“Absorbing and accessible. . . . The authors explain themselves in both words and pictures (five sketch themselves as standard-issue professionals, and one as a small, cheerful chicken). They outline what drew them to graphic medicine and append excerpts from favorite works.”
—Abigail Zuger, M.D., New York Times
“Graphic Medicine Manifesto
draws its strength from the way the individual voices coalesce to confirm not only the ability of comics to unravel medical culture and the pedagogical possibilities of graphic medicine but the transformative and community-building competence of graphic pathographies. In short, Graphic Medicine Manifesto
is an essential read for scholars in comics studies, cultural studies, medical humanities, bicultural studies and visual studies, and to any reader who values the intersection of literature and medicine.”
—Sathyaraj Venkatesan, Journal of Graphic Novels and Comics
“Something remarkable and game changing is being sparked by the alliance between comics and medicine. It’s becoming clear that these graphic narratives can deepen understanding, not only of facts but of feelings, between patients, families, and professionals. A spoonful of comics really does help the medicine go down.”
—Paul Gravett, author of Comics Art and editor of 1001 Comics You Must Read Before You Die
This inaugural volume in the Graphic Medicine series establishes the principles of graphic medicine and begins to map the field. The volume combines scholarly essays by members of the editorial team with previously unpublished visual narratives by Ian Williams and MK Czerwiec, and it includes arresting visual work from a wide range of graphic medicine practitioners. The book’s first section, featuring essays by Scott Smith and Susan Squier, argues that as a new area of scholarship, research on graphic medicine has the potential to challenge the conventional boundaries of academic disciplines, raise questions about their foundations, and reinvigorate literary scholarship—and the notion of the literary text—for a broader audience. The second section, incorporating essays by Michael Green and Kimberly Myers, demonstrates that graphic medicine narratives can engage members of the health professions with literary and visual representations and symbolic practices that offer patients, family members, physicians, and other caregivers new ways to experience and work with the complex challenges of the medical experience. The final section, by Ian Williams and MK Czerwiec, focuses on the practice of creating graphic narratives, iconography, drawing as a social practice, and the nature of comics as visual rhetoric. A conclusion (in comics form) testifies to the diverse and growing graphic medicine community. Two valuable bibliographies guide readers to comics and scholarly works relevant to the field.]]>
MK Czerwiec and Ian Williams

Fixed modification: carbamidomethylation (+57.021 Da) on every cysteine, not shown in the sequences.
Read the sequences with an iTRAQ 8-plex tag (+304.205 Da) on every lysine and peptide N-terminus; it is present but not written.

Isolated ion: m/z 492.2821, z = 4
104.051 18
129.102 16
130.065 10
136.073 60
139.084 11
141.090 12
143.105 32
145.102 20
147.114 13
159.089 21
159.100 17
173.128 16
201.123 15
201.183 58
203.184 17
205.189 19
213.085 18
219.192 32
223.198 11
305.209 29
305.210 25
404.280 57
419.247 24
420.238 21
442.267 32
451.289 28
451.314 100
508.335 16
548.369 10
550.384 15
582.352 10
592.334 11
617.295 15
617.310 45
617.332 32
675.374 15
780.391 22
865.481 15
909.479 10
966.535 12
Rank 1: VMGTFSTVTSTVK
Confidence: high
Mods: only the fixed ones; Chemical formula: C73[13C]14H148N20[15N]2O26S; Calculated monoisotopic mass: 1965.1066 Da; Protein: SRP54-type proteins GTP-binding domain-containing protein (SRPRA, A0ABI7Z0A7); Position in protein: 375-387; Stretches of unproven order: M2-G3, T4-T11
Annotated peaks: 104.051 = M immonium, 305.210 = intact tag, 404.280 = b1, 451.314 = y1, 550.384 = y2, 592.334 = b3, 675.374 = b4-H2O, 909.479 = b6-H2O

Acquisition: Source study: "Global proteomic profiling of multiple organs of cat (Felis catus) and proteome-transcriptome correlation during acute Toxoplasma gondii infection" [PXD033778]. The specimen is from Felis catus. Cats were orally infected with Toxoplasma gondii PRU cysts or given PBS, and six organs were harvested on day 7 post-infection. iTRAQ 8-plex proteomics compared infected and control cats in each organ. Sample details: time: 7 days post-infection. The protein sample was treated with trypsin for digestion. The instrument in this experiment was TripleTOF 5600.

1 Who Gets to Speak? The Making of Comics Scholarship
Scott T. Smith
Excerpt from Swallow Me Whole, by Nate Powell
2 The Uses of Graphic Medicine for Engaged Scholarship
Susan Merrill Squier
“Bad Blastocyst,” by Ruben Bolling
Excerpts from I Am Not These Feet, by Kaisa Leka
Excerpts from “Where Babies Come From: A Miracle Explained,” by Ann Starr
3 Graphic Storytelling and Medical Narrative: The Use of Graphic Novels in Medical Education
Michael J. Green
Excerpt from The Infinite Wait, by Julia Wertz
4 Graphic Pathography in the Classroom and the Clinic: A Case Study
Kimberly R. Myers
Vita Perseverat (Life Goes On), by Ashley L. Pistorio
5 Comics and the Iconography of Illness
Excerpt from The Nao of Brown by Glyn Dillon
6 The Crayon Revolution
Excerpt from Cancer Made Me a Shallower Person, by Miriam Engelberg
Excerpt from Old Person Whisperer, by Muna Al-Jawad
MK Czerwiec and Ian Williams
Author Biographies and Acknowledgments
MK Czerwiec is a nurse and comics artist. She is the artist-in-residence at Northwestern University’s Feinberg School of Medicine.
Ian Williams is a visual artist and illustrator, a medical doctor, and an independent humanities scholar. His most recent book is The Bad Doctor: The Troubled Life and Times of Dr. Iwan James.
Susan Merrill Squier is Brill Professor of Women’s Studies and English at Penn State.
Michael J. Green is a medical doctor and Professor of Humanities and Medicine at the Penn State College of Medicine.
Kimberly R. Myers is Associate Professor of Humanities at the Penn State College of Medicine.
Scott T. Smith is Associate Professor of English at Penn State.
Combining scholarly essays with visual narratives and a conclusion in comics form, establishes graphic medicine as a new area of scholarship. Demonstrates that graphic medicine narratives offer patients, family members, and medical caregivers new ways to negotiate the challenges of the medical experience. Discusses comics as visual rhetoric.]]>